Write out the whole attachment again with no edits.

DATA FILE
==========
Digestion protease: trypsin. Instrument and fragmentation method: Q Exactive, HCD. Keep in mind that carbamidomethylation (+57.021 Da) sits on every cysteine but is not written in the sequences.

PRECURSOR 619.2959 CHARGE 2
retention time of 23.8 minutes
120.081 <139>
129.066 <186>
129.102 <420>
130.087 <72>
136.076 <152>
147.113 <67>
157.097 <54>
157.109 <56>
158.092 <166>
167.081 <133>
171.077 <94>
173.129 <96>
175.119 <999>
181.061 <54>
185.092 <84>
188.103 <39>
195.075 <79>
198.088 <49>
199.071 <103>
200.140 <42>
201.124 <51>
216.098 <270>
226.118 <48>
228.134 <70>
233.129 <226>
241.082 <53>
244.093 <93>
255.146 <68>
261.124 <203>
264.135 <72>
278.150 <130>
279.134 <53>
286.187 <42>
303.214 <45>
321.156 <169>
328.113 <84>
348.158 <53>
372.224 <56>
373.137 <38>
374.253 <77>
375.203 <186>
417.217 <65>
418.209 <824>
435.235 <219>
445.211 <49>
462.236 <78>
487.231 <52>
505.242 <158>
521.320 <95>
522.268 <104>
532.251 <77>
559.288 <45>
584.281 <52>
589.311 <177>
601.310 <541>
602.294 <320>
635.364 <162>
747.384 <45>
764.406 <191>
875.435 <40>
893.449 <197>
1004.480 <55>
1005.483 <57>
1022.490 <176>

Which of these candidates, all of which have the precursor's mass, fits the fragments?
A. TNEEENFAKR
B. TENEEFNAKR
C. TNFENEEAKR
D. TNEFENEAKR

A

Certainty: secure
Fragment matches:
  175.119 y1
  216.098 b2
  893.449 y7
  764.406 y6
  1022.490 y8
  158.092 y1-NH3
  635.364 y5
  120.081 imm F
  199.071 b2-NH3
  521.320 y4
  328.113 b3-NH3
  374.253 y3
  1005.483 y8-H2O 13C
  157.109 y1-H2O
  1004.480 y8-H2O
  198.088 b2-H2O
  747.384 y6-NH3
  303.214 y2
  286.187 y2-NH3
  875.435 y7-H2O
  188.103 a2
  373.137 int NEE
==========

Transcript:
Digestion protease: trypsin. Instrument and fragmentation method: Q Exactive, HCD. Keep in mind that carbamidomethylation (+57.021 Da) sits on every cysteine but is not written in the sequences.

PRECURSOR 619.2959 CHARGE 2
retention time of 23.8 minutes
120.081 <139>
129.066 <186>
129.102 <420>
130.087 <72>
136.076 <152>
147.113 <67>
157.097 <54>
157.109 <56>
158.092 <166>
167.081 <133>
171.077 <94>
173.129 <96>
175.119 <999>
181.061 <54>
185.092 <84>
188.103 <39>
195.075 <79>
198.088 <49>
199.071 <103>
200.140 <42>
201.124 <51>
216.098 <270>
226.118 <48>
228.134 <70>
233.129 <226>
241.082 <53>
244.093 <93>
255.146 <68>
261.124 <203>
264.135 <72>
278.150 <130>
279.134 <53>
286.187 <42>
303.214 <45>
321.156 <169>
328.113 <84>
348.158 <53>
372.224 <56>
373.137 <38>
374.253 <77>
375.203 <186>
417.217 <65>
418.209 <824>
435.235 <219>
445.211 <49>
462.236 <78>
487.231 <52>
505.242 <158>
521.320 <95>
522.268 <104>
532.251 <77>
559.288 <45>
584.281 <52>
589.311 <177>
601.310 <541>
602.294 <320>
635.364 <162>
747.384 <45>
764.406 <191>
875.435 <40>
893.449 <197>
1004.480 <55>
1005.483 <57>
1022.490 <176>

Which of these candidates, all of which have the precursor's mass, fits the fragments?
A. TNEEENFAKR
B. TENEEFNAKR
C. TNFENEEAKR
D. TNEFENEAKR

A

Certainty: secure
Fragment matches:
  175.119 y1
  216.098 b2
  893.449 y7
  764.406 y6
  1022.490 y8
  158.092 y1-NH3
  635.364 y5
  120.081 imm F
  199.071 b2-NH3
  521.320 y4
  328.113 b3-NH3
  374.253 y3
  1005.483 y8-H2O 13C
  157.109 y1-H2O
  1004.480 y8-H2O
  198.088 b2-H2O
  747.384 y6-NH3
  303.214 y2
  286.187 y2-NH3
  875.435 y7-H2O
  188.103 a2
  373.137 int NEE